Development of intersection of two cones and two planes.

Discussion in 'Boat Design' started by pdmclean, Nov 19, 2014.

  1. TANSL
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    TANSL Senior Member

    Gonzo, I do not know what you can (you are able to) obtained from a computer program. What I do know, because I have experienced, is that since back in 1980, small and medium shipyards stopped working at 1/1 or 1/10 scale and started doing the "fairing" with computer. Maybe all of them are wrong.
    Computer programs do not work with approximations and they do come as close to fairing, or even more, as full size lofting does.
    I have worked with both systems (scale 1/10 and computer) and I know of what I talk.
     
    Last edited: Dec 2, 2014
  2. DCockey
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    DCockey Senior Member

  3. gonzo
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    gonzo Senior Member

    My lofting board was 70'X12' (21.3x3.7meters). A small change of less than 1/2" in the whole length may mean the difference between a beautiful line and an indifferent one. Computer lofting is not capable of distinguishing beauty. The huge amount of ugly boats from the 80's on is a testament to that.
     
  4. NoEyeDeer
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    NoEyeDeer Senior Member

    Computer lofting is still controlled by humans. Humans, or at least some of them, are capable of distinguishing beauty.

    The modern trend for ugly boats started before computer lofting became widespread. Beautiful boats have been built since then, from computer lofting. There are several examples on this forum.

    Computer lofting is just a tool, like any other. It can be used to produce good results or bad results, depending on how it is used.
     
    Last edited: Nov 28, 2014
  5. TANSL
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    TANSL Senior Member

    The computer neither increases nor decreases the taste, originality, genius of a designer, but gives him many options that did not exist before, eg compare different models or test different versions of a base model. Before he could also do this but at the cost of investing a time generally not available. It seems incredible that we have to clarify these things.
     
  6. NoEyeDeer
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    NoEyeDeer Senior Member

    The other thing it can do is perspective views, which are not available via traditional lofting. Perspective views are very handy if you are trying to design something aesthetically pleasing. They can enable you to catch things that are harder to pick on basic plans, elevations and profiles.

    Also, 1/2" over 70 feet is a bit over 1/8" in 20 feet. When drafting a 20 foot boat in Delftship, I can certainly tell the difference when a line is moved that far.

    None of this is meant to denigrate traditional lofting*, which is a perfectly good way to go if you want to do it. However, not having to loft at full scale can be a good thing too, and any decent computer app will generate offsets that are fair beyond a level that any human could build to.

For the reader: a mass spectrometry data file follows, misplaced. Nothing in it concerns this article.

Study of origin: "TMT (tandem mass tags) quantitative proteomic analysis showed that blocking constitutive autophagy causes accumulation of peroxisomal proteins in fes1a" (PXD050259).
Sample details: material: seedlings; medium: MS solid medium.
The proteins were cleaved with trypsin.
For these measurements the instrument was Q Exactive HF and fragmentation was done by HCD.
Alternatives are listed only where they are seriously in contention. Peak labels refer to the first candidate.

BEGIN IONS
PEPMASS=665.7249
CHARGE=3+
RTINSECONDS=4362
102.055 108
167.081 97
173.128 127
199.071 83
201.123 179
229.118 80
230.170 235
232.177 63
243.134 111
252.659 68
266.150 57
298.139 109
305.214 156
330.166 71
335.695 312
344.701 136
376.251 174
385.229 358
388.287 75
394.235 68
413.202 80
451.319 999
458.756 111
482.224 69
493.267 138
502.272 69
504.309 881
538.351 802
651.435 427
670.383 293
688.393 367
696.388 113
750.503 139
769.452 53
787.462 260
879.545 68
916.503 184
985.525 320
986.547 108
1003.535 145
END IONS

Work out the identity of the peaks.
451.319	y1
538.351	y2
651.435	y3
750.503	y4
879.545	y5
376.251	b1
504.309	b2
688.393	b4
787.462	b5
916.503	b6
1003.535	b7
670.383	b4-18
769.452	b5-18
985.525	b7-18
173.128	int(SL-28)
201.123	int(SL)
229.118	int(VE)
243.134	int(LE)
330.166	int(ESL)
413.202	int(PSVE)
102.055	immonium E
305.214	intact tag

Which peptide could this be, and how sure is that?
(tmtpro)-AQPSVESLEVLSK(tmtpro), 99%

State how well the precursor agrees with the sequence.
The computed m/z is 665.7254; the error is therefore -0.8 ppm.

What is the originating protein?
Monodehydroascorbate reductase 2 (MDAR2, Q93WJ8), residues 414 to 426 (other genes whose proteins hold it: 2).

*ETA: For that matter I wouldn't even denigrate people who don't even bother to loft. I admire traditional Norwegian boats and their builders, and those guys just grab some planks and start propping them off the roof of the shed.
     
  7. gonzo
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    gonzo Senior Member

    I do a lot of building "on the eye" too. It is not different from lofting full size. I think that the new generation that is used to computer 3D, can't translate 2D to 3D in their heads. They have a different set of skills though. I chomp at the bit when a program makes jump through hoops to do something that is really easy with a pencil, while they are comfortably designing away.
     
  8. NoEyeDeer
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    NoEyeDeer Senior Member

    Oh sure, you have to be able to think in 3D if you want to build 3D things, and you have to be able to correlate that with the 2D views since they are still the basis of the drawings.

    And I totally get the jumping though hoops bit. On the other hand, if the app will spit out plate developments so you don't have to figure them out, that's not a bad thing either.
     
  9. TANSL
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    TANSL Senior Member

    The computer does not give you 3D vision. If you do not have it you will not be able to draw with the computer, but the perspective views, etc ,. help a lot. Having 3D vision means you can seamlessly switch from 2D to 3D and vice versa.
    I do not think anyone is capable of designing with computer if he does not know crafting. The real problem is that there are people who know to design with pencil and paper but is unable to use the computer.
     
  10. gonzo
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    gonzo Senior Member

    My main problem is with aesthetics. Hydrostatics or other boring calculations I can happily give to the computer.
     
  11. TANSL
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    TANSL Senior Member

    What other boring calculations?, because that is precisely the most interesting part of the boat designer.
    No computer can perform calculations if you have not previously introduced a model of what you want to calculate. And that's where the difficulties begin from those without spatial vision or those who are terrified by the computer.
     
  12. John Perry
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    John Perry Senior Member

    I am coming a bit late into this discussion, but perhaps I can describe how I have gone about determining the shapes to cut from sheet material to form a panel that is part of a boat hull.

    Think of a wire basket defining a model of a chined hull so that each chine is a length of stiff curved wire. Coat the chine wires with paint or tar or something then rock the model back and forth on a flat sheet of paper so that two adjacent chine wires are always in contact with the paper as the hull rocks. Intuitively, I think you can imagine that the shape marked out in paint or tar on the paper is the shape that you need to cut a sheet material panel to fit between those two chines. Of course this is just a 'thought experiment' - this probably wouldn't be a practical method in reality.